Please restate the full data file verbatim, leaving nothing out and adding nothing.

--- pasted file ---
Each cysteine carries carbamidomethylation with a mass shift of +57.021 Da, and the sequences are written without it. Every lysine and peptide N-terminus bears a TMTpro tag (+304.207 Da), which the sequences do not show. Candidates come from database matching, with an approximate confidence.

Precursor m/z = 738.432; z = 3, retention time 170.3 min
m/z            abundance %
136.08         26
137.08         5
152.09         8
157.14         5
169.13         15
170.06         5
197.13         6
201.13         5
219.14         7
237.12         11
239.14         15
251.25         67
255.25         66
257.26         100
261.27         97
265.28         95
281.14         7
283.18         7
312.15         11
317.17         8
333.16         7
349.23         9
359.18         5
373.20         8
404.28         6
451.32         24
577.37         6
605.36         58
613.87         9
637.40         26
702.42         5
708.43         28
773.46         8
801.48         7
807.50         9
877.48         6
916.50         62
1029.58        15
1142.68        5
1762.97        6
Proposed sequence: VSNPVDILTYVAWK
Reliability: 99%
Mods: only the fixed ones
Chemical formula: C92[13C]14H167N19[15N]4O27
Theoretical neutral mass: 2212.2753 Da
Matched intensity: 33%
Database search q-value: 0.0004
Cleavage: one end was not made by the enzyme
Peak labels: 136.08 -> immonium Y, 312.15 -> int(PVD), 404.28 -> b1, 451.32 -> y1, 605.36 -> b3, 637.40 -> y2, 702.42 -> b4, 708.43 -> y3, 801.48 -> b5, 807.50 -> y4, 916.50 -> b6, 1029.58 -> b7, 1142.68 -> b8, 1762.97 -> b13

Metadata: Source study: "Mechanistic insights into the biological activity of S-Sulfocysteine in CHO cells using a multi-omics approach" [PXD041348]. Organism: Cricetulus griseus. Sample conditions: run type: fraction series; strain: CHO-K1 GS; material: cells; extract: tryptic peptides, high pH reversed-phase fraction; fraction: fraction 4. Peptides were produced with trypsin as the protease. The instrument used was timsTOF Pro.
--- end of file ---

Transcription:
Each cysteine carries carbamidomethylation with a mass shift of +57.021 Da, and the sequences are written without it. Every lysine and peptide N-terminus bears a TMTpro tag (+304.207 Da), which the sequences do not show. Candidates come from database matching, with an approximate confidence.

Precursor m/z = 738.432; z = 3, retention time 170.3 min
m/z            abundance %
136.08         26
137.08         5
152.09         8
157.14         5
169.13         15
170.06         5
197.13         6
201.13         5
219.14         7
237.12         11
239.14         15
251.25         67
255.25         66
257.26         100
261.27         97
265.28         95
281.14         7
283.18         7
312.15         11
317.17         8
333.16         7
349.23         9
359.18         5
373.20         8
404.28         6
451.32         24
577.37         6
605.36         58
613.87         9
637.40         26
702.42         5
708.43         28
773.46         8
801.48         7
807.50         9
877.48         6
916.50         62
1029.58        15
1142.68        5
1762.97        6
Proposed sequence: VSNPVDILTYVAWK
Reliability: 99%
Mods: only the fixed ones
Chemical formula: C92[13C]14H167N19[15N]4O27
Theoretical neutral mass: 2212.2753 Da
Matched intensity: 33%
Database search q-value: 0.0004
Cleavage: one end was not made by the enzyme
Peak labels: 136.08 -> immonium Y, 312.15 -> int(PVD), 404.28 -> b1, 451.32 -> y1, 605.36 -> b3, 637.40 -> y2, 702.42 -> b4, 708.43 -> y3, 801.48 -> b5, 807.50 -> y4, 916.50 -> b6, 1029.58 -> b7, 1142.68 -> b8, 1762.97 -> b13

Metadata: Source study: "Mechanistic insights into the biological activity of S-Sulfocysteine in CHO cells using a multi-omics approach" [PXD041348]. Organism: Cricetulus griseus. Sample conditions: run type: fraction series; strain: CHO-K1 GS; material: cells; extract: tryptic peptides, high pH reversed-phase fraction; fraction: fraction 4. Peptides were produced with trypsin as the protease. The instrument used was timsTOF Pro.